• The 6% of payroll requirement in the new Codes means that the top 100 listed companies will need to contribute an estimated R25 billion towards skills development annually.
  • Corporates can offer learnerships at low to no cost, as money spent can be claimed back from SETAs. However, there are often challenges in attaining these refunds.
  • It is anticipated that a significant part of CSI spend on education will move to skills development.
  • Approaches to effective skills development must include ‘soft skills’ development, to better capacitate recipients to cope with programme requirements.
  • Instead of chasing the BBBEE Scorecard, some companies are opting to focus on the establishment of effective systems that will ensure systemic change in years to come.
  • While some companies are overwhelmed by the amended Codes, others feel that it is an important opportunity that should be embraced, and will give companies a competitive edge, long-term.


  • Companies should consider how close to the business their skills development interventions are (see slides 9 and 10). For example, funding of early childhood development centres would be ‘far’ from the business, whereas funding bursaries would be ‘close’.
  • There will most likely be further integration between CSI and human resources management, as CSI programmes look to provide a pipeline of people for skills development programmes.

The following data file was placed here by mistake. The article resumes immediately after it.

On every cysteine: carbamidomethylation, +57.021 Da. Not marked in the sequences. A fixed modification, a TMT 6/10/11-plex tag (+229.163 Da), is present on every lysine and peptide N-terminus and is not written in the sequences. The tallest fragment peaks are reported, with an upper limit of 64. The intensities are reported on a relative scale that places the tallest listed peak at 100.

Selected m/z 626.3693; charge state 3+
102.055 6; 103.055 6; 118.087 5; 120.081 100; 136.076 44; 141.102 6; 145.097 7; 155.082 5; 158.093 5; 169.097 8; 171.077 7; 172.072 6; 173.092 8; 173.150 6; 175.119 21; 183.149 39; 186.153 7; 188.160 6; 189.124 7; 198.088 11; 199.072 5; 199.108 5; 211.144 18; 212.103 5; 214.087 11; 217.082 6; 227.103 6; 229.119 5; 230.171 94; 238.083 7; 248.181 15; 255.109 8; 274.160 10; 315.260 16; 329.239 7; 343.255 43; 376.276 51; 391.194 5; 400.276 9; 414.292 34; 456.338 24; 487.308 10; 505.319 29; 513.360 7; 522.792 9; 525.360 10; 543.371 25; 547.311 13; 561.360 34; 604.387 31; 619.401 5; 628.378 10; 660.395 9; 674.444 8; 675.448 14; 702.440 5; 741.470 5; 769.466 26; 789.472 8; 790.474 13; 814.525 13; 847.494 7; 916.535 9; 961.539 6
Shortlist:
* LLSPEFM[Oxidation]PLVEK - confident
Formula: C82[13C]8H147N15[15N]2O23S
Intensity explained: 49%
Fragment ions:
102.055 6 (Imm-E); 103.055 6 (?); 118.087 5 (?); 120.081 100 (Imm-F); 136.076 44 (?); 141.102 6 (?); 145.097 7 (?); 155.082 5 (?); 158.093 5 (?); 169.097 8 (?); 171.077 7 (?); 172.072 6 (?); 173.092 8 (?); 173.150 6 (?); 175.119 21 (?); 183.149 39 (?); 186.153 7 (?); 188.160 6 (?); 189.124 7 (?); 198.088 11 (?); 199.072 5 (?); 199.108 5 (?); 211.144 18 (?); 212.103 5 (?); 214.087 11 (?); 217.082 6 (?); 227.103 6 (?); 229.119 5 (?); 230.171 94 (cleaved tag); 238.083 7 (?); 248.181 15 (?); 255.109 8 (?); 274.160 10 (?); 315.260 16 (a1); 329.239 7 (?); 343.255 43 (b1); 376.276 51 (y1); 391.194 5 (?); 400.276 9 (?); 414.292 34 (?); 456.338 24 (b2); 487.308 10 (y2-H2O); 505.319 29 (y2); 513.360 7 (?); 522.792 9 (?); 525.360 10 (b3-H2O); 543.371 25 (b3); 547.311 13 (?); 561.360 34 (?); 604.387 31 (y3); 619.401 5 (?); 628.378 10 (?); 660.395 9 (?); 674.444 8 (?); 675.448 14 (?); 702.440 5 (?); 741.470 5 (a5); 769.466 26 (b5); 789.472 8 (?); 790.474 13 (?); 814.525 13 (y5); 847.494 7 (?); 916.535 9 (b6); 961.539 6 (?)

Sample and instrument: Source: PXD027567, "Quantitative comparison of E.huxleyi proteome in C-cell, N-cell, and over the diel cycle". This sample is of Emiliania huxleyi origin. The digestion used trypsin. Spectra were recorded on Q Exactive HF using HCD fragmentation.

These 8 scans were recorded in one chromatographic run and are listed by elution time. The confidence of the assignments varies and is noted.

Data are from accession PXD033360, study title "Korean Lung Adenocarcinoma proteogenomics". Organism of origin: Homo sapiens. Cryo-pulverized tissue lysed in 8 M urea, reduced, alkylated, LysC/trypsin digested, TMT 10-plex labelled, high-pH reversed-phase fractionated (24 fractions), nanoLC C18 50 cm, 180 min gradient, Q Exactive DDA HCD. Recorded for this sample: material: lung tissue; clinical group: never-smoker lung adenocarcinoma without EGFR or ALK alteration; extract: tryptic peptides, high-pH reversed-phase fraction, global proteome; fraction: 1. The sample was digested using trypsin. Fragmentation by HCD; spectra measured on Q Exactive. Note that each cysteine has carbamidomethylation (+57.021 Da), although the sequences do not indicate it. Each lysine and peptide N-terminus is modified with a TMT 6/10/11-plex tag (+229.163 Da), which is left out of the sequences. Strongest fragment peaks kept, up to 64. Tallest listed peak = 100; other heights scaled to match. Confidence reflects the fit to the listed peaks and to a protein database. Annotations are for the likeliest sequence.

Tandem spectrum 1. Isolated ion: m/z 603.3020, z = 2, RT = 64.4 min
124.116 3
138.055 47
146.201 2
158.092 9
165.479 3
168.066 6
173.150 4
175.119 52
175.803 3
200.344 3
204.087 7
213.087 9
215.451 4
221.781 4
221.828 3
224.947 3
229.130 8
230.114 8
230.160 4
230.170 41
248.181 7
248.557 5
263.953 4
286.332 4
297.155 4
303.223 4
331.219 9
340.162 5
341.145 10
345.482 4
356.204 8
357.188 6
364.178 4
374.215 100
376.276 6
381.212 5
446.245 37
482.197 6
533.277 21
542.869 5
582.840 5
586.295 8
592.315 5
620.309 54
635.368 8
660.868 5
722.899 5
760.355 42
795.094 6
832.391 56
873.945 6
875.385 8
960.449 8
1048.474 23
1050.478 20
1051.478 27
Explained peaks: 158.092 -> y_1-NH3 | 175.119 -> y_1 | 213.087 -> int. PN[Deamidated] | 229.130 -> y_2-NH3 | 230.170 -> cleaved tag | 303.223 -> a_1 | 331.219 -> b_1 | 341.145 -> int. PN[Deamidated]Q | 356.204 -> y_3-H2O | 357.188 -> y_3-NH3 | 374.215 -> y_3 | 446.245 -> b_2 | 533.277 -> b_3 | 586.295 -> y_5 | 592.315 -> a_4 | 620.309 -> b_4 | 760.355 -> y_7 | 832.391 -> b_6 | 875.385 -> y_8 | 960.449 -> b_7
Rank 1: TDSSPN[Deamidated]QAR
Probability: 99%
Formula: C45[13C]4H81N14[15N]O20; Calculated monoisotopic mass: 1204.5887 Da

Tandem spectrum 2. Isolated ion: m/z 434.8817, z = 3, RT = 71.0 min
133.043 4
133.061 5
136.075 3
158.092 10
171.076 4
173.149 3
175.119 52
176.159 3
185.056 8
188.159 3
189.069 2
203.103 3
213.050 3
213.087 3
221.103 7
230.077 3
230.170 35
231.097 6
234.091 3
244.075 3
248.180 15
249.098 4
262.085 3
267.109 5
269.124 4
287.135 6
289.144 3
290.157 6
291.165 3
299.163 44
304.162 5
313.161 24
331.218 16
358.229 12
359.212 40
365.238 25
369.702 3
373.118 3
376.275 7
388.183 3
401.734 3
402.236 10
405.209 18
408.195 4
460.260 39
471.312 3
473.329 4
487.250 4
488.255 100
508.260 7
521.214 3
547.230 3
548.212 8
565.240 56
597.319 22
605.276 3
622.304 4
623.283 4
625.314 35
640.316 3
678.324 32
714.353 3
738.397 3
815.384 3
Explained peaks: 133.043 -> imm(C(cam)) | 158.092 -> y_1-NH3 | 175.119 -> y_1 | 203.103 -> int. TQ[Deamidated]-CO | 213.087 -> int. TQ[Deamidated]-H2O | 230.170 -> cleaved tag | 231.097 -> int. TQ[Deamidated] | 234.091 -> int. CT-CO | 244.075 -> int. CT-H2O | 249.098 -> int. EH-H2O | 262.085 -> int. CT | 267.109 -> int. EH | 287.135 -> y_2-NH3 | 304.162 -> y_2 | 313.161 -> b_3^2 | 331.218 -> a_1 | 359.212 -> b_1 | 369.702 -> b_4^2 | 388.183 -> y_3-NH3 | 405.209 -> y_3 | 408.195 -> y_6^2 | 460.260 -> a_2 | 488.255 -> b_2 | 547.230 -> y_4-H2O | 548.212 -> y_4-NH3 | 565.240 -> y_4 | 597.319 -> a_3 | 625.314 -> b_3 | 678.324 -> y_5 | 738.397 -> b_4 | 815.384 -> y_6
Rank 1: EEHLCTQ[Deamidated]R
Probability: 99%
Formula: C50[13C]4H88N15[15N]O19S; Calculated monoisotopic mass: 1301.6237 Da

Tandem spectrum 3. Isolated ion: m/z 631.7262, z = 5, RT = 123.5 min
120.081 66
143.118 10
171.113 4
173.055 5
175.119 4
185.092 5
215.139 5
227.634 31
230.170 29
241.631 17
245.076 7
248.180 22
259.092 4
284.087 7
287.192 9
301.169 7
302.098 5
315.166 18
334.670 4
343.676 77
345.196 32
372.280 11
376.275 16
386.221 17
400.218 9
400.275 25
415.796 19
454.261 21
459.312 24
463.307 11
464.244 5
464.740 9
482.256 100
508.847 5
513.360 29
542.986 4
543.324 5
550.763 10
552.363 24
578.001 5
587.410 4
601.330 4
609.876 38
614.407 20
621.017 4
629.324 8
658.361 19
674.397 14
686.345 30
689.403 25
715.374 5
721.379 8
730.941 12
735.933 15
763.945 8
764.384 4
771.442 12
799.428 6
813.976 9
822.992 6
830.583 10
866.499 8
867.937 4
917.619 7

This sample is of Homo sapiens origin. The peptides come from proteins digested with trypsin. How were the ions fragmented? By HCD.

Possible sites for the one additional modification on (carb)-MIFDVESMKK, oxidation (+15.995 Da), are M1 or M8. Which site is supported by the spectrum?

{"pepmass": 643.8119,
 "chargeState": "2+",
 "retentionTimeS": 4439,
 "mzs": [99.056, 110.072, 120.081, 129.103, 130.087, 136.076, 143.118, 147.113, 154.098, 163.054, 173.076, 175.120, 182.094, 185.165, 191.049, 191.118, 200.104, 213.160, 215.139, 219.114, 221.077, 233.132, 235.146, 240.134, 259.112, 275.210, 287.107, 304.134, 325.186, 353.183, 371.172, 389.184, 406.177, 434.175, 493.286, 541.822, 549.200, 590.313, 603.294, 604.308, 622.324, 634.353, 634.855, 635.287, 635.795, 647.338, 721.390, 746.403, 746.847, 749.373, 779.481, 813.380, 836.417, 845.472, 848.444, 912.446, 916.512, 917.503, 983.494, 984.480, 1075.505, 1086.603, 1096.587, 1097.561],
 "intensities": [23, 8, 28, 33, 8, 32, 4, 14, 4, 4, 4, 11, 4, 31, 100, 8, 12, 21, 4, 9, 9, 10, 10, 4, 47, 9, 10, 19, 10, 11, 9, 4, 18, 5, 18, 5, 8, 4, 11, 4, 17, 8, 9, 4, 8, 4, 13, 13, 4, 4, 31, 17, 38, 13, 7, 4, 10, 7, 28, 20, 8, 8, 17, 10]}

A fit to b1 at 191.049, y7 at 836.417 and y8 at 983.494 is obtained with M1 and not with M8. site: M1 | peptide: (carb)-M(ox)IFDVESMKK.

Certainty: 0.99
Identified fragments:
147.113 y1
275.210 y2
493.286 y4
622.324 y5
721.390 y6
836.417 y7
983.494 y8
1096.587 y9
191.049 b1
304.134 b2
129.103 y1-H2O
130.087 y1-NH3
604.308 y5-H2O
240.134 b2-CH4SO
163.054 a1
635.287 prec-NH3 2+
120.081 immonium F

• When CSI budgets are spent by HR, the CSI department often struggles to get back adequate reporting on the funds.
  • It is important for all relevant parties, including CSI and HR departments, to have a clear understanding and broad overview of the different parts of the business that are investing in skills development. This will help to eradicate territorial issues, streamline expenditure and contribute towards a holistic master plan.
  • It is recommended that companies review all education and skills development spend and that each initiative is assessed to establish whether it should qualify as SED, ED or skills development, and which departments should be responsible for which budgets.
  • If a company is over-scoring on SED for example, some of those initiatives (if they qualify according to the Codes) can be re-categorised to secure scoring in another sector, such as skills development.


The latest corporate research for the Trialogue CSI Handbook (out in November 2015) asks how CSI and HR budgets will be allocated and aligned to the amended Codes.

2017-12-04T18:38:29+00:00 November 20th, 2015|CSI|